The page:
How to watch Becoming Cousteau | BBC Wildlife Magazine

When and where is Become Cousteau to be screened?

Become Cousteau will be screened in UK cinemas from November 12 and released for film screenings in the US in October.

Watch the trailer for Become Cousteau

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Who was Jacques-Yves Cousteau?

Commander Jacques-Yves Cousteau (sometimes referred to simply as “Jacques Cousteau”) was a lot of things: an explorer, an environmentalist, a filmmaker, an innovator, an author, a husband, a father and much more. He was born in 1910 and before embarking on all things submarine he was a French naval officer. However, a car accident broke both his arms, and it was during his recovery that he began to dive and then became a naval officer.

He then co-developed the Aqua-Lung prototype, carried out underwater archaeological excavations, studied the waters for an oil company, built underwater villages and much more.

Jacques-Yves Cousteau. © ABC Photo Archives / Disney General Entertainment Content / Getty Images

During his life he shot numerous films, short films and documentaries, and wrote over 50 books. He was the inspiration for the main character of the 2004 film Aquatic life with Steve Zissou, which was directed by Wes Anderson and starred Bill Murray as Zissou.

Cousteau died of a heart attack in 1997, shortly after his 87th birthday. His legacy includes an environmental foundation called The Cousteau company, which he founded in 1973 and which has more than 50,000 members.

What is Become Cousteau In regards to?

Directed by award-winning documentary filmmaker Liz Garbus, this National Geographic film takes on the difficult challenge of bringing the life of this extraordinary man to the big screen in just 90 minutes.

With images taken by Cousteau himself or by his family and team, we get a glimpse of who he was as a person and as an explorer, renowned around the world for his films, books and activism. for conservation.

Jacques Cousteau (80) wearing a blue shirt over a blue turtleneck indoors at a conference, standing in front of a number of other delegates.

Jacques-Yves Cousteau at the Earth Summit in Rio de Janeiro, Brazil, June 2, 1992 © Antonio RIBEIRO / Gamma-Rapho / Getty Images

There’s a lot to cover, so the movie only slightly touches on different aspects of his work and life, but still doesn’t stray from some of the uncomfortable aspects – his struggles as a husband and father when he was so. focused on exploration, and the times when he and his crew handled animals in ways that would be considered inappropriate today, such as pear trees on giant tortoises.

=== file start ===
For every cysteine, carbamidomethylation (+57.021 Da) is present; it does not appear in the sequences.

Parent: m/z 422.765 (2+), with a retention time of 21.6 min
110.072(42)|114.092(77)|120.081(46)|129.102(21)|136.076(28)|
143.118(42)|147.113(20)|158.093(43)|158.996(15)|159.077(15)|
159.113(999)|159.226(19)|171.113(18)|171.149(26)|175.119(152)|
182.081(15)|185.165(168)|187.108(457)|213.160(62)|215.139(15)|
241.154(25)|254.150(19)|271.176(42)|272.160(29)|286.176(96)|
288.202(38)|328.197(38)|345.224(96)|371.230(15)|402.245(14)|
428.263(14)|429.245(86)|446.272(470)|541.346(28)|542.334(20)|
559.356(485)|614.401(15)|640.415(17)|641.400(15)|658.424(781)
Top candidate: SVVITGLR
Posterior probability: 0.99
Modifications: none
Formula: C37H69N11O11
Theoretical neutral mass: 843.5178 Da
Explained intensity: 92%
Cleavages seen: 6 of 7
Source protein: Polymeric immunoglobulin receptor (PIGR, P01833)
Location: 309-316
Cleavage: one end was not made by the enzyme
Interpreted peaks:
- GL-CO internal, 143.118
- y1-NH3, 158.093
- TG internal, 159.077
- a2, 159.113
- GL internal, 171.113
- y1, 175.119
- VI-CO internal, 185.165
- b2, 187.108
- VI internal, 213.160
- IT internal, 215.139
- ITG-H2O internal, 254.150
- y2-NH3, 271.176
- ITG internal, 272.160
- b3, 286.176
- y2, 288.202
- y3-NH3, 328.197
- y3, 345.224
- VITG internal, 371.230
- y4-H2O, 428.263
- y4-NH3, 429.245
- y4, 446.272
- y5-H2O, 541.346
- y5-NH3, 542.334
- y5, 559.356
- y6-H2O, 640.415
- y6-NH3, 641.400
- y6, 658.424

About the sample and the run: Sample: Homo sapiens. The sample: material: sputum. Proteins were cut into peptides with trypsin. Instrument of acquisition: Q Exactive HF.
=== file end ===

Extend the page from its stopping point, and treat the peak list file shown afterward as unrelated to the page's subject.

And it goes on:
In the film, he talks about a time when his crew angrily killed sharks that were eating a baby dolphin and how he struggled to re-broadcast those early films. It reveals Cousteau’s evolution, from being funded by oil companies to becoming the conservationist who created a legacy that continues today.

Interview with producer Mridu Chandra

Mridu Chandra has produced a number of award-winning documentaries, including Electoral dysfunction and Out in the night. The New York filmmaker tells us that he dived deeply into Cousteau’s archive images.

A dark haired woman in a pale sweater is looking at the camera smiling, with a blue striped background behind her.

Mridu Chandra, Producer, Becoming Cousteau. © Ana Catala

Why make a film about Cousteau?

Director and co-producer Liz Garbus and I grew up knowing and admiring Cousteau. About six years ago, she was reading a book about him to her children, and she realized that most people these days wouldn’t really know who he is – even though all the movies and 4K underwater photography and GoPro that we see in natural history documentaries these days is built on his pioneering work.

Does Cousteau’s work still interest today’s audiences?

This is especially timely today with many people suffering from climate grief and ecological anxiety, and feeling unable to act on climate change, which his life speaks to in a personal way because it transforms that feeling. in action and activism. The film is aimed both at nostalgic people who watched his original films and interviews, and at those for whom it is an introduction to him and his work.

Where did you find the pictures?

Many of his films are already available and can be watched online, so what we wanted to do was go back to the original 16mm and 35mm films he shot (even after TV went to video, he did. continued to shoot on film). It took Liz and National Geographic years of effort to work with the Cousteau family who own the original archival footage. It’s huge! These images have been in a safe since her passing, so it was so exciting to have access to these films.

I had the opportunity to live in Paris to work with an archivist to digitize them. We slowly walked through and recorded everything. Some days there weren’t that many, others there were repeated sequences, and then there were the days when we found the first sequences of Simone (Cousteau’s first wife)! Even though I had read a lot about his life, it was all very intellectual, and then when I saw those films, it all came to life.

How did you go about making it into a 90 minute film?

We were trying to show the arc of his life, and our creative approach was to allow him to tell his own story and take us on his journey. Many of the sequences filmed had no sound because they were shot underwater or on a film camera.

We had about 550 hours of material, plus 100 extra hours of audio. We couldn’t say everything, we had to leave so much out. I would say every five minutes of the movie there are 10 stories that we must have missed that we weren’t able to explore.

I hope this will inspire people to take it further, to watch his films and read his books.

Main character: Jacques Cousteau. © Thomas J Abercrombie / National Geographic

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